To add insult to injury, and ignorance to insensitivity, my history teacher avoided the subject of the Holocaust for the remainder of our term-long unit on the ‘Third Reich.’ He talked briefly about anti-Semitic propaganda, but mostly stayed on the safer subject of Hitler’s political shenanigans. Although I had been exposed to the incomprehensible horrors of the Holocaust many times before in classes at both my temple and in American public schools, it was clear that this was the first time many of the Australian students in that class were interacting with such material. As a result, they couldn’t comprehend the importance of its absence in our class, or why his original question had been so misguided.

Since I didn’t have classmates’ support, I felt alone, I didn’t confront my teacher about his words that day or about the general lack of Holocaust education. I didn’t take a stand, either, when I found the words ‘JEW HUNTER’ scrawled on the leg of a classroom desk. Nor did I speak up when I found the same horrifying phrase on a different desk a few weeks later.

I shrugged the incidents off and even tried to laugh at them (one friend scratched out the “J” so the graffiti read ‘ew hunter’). But I couldn’t laugh off the deep effects of not having a community to turn to within my school. For so long, I had based my Jewish identity on the other Jews present in my life. I was Jewish because of the lessons I learned from my enthusiastic religious school teachers, the passionate sermons I heard from my Rabbi, the memories I shared with my URJ camp friends, and the events I planned with my temple’s youth group board. In Australia, however, I was forced out of this comfortable bubble and into a world where I couldn’t rely on others to define my Judaism for me. For a while, this meant that I silenced my identity to remain inconspicuous, terrified that my reputation would be reduced to ‘the Jew,’ and nothing else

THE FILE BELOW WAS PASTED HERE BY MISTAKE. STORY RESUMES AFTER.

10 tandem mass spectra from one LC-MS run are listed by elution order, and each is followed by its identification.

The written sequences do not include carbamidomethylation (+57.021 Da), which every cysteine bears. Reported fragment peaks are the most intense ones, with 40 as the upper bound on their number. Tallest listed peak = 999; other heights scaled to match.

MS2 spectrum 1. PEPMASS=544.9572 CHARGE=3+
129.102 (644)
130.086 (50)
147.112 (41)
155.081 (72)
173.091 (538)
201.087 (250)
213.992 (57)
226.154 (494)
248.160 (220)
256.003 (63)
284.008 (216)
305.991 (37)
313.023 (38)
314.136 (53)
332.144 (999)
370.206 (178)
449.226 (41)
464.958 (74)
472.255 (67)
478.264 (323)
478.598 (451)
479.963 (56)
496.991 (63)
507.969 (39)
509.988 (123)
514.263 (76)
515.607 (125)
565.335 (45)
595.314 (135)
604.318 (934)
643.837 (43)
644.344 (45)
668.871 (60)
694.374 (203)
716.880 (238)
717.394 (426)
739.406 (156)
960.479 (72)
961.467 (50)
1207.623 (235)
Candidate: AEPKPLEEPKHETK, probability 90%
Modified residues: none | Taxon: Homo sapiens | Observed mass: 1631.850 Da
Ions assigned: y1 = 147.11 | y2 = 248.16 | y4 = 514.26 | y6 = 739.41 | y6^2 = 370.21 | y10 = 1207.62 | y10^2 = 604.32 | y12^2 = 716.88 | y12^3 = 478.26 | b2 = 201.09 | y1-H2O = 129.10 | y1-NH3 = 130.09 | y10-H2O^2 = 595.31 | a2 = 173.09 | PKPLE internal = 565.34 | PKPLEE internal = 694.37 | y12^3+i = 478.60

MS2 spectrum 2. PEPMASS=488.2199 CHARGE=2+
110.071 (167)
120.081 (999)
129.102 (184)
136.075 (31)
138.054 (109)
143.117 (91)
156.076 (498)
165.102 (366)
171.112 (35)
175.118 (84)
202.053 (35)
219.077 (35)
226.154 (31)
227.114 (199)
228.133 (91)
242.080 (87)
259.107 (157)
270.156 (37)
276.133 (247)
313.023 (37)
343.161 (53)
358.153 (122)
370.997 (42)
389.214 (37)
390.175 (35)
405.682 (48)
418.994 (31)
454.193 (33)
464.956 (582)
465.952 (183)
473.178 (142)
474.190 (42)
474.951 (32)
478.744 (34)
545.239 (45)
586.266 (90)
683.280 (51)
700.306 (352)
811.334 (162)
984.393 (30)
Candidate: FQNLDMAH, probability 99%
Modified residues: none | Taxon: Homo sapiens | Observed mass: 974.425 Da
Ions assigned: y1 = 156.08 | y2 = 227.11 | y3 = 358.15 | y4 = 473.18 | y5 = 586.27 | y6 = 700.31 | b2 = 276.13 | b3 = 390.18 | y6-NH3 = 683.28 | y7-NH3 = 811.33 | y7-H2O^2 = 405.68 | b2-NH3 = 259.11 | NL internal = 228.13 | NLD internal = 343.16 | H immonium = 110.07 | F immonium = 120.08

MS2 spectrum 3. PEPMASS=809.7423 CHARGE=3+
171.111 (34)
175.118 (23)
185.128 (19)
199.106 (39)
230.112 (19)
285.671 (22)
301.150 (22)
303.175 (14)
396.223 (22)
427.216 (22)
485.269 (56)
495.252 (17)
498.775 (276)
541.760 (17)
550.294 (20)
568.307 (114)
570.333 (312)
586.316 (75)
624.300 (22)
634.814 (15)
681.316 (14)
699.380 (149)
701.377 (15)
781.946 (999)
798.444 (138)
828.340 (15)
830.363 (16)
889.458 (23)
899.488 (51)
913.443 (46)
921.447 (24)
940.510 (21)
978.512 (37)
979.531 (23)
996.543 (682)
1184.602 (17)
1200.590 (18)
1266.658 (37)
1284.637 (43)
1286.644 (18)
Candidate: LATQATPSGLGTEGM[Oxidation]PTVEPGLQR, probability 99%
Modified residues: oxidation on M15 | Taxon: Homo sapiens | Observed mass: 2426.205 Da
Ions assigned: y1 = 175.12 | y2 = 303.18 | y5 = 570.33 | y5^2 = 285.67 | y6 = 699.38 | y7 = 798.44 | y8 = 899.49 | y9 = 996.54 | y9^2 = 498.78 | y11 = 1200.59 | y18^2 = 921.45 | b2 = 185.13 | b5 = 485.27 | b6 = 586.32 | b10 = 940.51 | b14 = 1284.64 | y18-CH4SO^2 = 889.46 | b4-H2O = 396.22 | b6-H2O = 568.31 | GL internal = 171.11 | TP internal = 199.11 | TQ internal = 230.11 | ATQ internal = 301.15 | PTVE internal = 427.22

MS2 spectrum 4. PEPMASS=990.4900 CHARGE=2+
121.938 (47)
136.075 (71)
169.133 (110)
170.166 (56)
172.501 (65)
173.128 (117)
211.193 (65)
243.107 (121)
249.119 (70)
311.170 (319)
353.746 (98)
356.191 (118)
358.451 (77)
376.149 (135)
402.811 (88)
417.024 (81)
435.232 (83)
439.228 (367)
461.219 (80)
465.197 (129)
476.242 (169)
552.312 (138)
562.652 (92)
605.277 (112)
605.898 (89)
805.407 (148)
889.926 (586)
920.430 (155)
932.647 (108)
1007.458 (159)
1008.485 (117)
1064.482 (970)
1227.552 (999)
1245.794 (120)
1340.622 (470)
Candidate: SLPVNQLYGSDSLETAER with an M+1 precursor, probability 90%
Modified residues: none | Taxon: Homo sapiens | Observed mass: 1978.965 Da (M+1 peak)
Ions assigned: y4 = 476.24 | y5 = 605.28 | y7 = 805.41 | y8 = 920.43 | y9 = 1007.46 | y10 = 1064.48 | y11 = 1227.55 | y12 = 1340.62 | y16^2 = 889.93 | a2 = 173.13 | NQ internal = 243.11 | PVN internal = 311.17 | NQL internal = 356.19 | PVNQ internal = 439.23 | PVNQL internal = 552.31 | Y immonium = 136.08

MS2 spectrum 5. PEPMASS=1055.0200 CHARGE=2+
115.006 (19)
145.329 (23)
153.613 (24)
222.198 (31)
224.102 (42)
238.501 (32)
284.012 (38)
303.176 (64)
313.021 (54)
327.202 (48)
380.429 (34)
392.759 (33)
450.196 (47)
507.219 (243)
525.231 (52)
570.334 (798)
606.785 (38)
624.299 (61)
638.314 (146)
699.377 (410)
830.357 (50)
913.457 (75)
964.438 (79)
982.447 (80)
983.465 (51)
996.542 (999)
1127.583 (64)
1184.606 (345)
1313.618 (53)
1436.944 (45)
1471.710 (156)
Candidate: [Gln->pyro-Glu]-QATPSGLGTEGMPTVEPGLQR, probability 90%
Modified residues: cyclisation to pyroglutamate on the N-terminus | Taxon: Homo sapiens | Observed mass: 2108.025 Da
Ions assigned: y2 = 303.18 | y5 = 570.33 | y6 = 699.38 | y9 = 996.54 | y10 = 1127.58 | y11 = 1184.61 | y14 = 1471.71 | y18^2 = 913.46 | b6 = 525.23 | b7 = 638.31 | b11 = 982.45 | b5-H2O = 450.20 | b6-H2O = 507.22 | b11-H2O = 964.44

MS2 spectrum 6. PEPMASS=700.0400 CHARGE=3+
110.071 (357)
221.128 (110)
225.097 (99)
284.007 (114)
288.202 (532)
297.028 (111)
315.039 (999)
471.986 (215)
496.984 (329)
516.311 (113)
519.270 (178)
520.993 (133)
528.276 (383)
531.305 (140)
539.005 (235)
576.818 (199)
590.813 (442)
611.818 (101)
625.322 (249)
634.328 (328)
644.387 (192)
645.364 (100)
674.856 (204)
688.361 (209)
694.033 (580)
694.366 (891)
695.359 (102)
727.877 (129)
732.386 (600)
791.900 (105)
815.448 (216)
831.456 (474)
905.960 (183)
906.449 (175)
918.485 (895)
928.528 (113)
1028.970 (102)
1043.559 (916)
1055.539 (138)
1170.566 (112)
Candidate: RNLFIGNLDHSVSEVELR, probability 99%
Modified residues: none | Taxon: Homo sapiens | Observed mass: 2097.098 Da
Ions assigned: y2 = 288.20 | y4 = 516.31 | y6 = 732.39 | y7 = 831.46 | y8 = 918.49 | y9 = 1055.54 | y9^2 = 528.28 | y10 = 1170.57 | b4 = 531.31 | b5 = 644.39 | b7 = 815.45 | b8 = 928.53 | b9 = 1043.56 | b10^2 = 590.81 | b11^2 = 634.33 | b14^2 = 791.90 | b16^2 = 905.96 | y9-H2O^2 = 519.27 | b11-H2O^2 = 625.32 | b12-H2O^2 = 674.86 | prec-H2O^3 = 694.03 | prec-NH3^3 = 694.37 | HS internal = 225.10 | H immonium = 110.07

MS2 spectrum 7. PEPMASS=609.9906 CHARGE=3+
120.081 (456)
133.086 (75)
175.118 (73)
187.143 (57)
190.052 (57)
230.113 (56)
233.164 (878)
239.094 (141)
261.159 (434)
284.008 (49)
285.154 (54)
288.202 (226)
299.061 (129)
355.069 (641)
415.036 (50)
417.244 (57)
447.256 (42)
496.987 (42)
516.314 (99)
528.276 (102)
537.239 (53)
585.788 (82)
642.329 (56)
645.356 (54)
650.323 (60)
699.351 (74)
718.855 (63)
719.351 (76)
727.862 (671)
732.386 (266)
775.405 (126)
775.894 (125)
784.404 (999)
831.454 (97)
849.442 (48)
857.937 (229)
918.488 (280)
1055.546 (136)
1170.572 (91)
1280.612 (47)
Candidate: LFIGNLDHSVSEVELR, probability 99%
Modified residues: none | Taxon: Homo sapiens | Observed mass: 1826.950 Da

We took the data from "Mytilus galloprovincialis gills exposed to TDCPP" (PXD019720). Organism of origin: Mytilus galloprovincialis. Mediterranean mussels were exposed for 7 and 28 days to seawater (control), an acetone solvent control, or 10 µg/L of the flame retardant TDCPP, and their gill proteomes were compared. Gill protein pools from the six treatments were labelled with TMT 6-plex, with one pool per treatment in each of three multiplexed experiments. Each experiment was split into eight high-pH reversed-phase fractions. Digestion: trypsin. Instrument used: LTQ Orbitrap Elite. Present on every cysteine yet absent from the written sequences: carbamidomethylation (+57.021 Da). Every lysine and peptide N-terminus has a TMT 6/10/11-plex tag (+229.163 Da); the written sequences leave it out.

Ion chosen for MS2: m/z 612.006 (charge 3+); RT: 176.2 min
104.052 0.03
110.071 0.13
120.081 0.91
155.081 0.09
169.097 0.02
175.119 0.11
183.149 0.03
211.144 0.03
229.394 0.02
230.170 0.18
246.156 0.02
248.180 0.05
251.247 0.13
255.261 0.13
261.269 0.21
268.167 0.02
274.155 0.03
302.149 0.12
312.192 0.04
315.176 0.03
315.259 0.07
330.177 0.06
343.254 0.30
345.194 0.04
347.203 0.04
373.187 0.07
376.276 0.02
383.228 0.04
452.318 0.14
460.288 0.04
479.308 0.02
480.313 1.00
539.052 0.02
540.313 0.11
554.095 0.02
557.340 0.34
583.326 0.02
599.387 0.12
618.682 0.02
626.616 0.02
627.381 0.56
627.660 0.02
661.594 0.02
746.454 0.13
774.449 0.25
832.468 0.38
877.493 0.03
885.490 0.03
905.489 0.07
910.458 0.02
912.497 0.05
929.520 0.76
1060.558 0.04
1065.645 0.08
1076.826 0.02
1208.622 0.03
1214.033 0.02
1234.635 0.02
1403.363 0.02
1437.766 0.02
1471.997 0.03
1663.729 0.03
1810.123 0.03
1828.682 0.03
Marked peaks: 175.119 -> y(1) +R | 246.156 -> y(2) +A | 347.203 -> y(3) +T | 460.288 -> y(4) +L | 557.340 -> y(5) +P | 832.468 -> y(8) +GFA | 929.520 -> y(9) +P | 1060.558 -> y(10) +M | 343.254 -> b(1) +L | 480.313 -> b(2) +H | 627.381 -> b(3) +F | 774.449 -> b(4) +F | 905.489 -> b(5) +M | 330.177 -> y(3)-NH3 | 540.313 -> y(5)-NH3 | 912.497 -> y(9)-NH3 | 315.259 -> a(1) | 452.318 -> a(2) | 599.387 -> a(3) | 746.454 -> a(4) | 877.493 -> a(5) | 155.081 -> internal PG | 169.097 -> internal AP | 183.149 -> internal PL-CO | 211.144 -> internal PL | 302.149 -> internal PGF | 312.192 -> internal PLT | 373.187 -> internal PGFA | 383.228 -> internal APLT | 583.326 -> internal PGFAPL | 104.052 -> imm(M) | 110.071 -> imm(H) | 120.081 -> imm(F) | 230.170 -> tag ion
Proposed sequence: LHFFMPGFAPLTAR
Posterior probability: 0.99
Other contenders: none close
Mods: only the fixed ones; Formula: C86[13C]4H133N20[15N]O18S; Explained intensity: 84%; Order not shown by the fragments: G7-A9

Later in my visit, my friend’s brother offered me a ride home, along with his sister, one day. The conversation quickly turned to a comparison between America and Australia, as was a common thread throughout my time there. When I asked him what it was like to be Muslim in Australia, he asked me about my own religious practices. I paused while my mind became consumed by an internal struggle about how to answer. I could remain hidden behind a safe but regrettable lie, ensuring I wouldn’t be met with more anti-Semitism, or I could begin to accept that my culture, values, and memories as a Jewish person were an integral part of my identity, regardless of where I lived and who surrounded me.

At that moment, the choice seemed obvious. I took a deep breath and told him the truth. “Wow,” he remarked, “You’re the first Jew I’ve ever met.” He wanted to know more: Do Jews have a God? What holidays do we celebrate? Did we also use the Quran? I answered him hesitantly at first, but I became more assured as our conversation progressed. Finally, I was able to take the first steps towards using my voice and finding confidence in my culture, and feeling the presence of my Jewish community, even though I was 10,000 miles away from home, sustaining my every answer.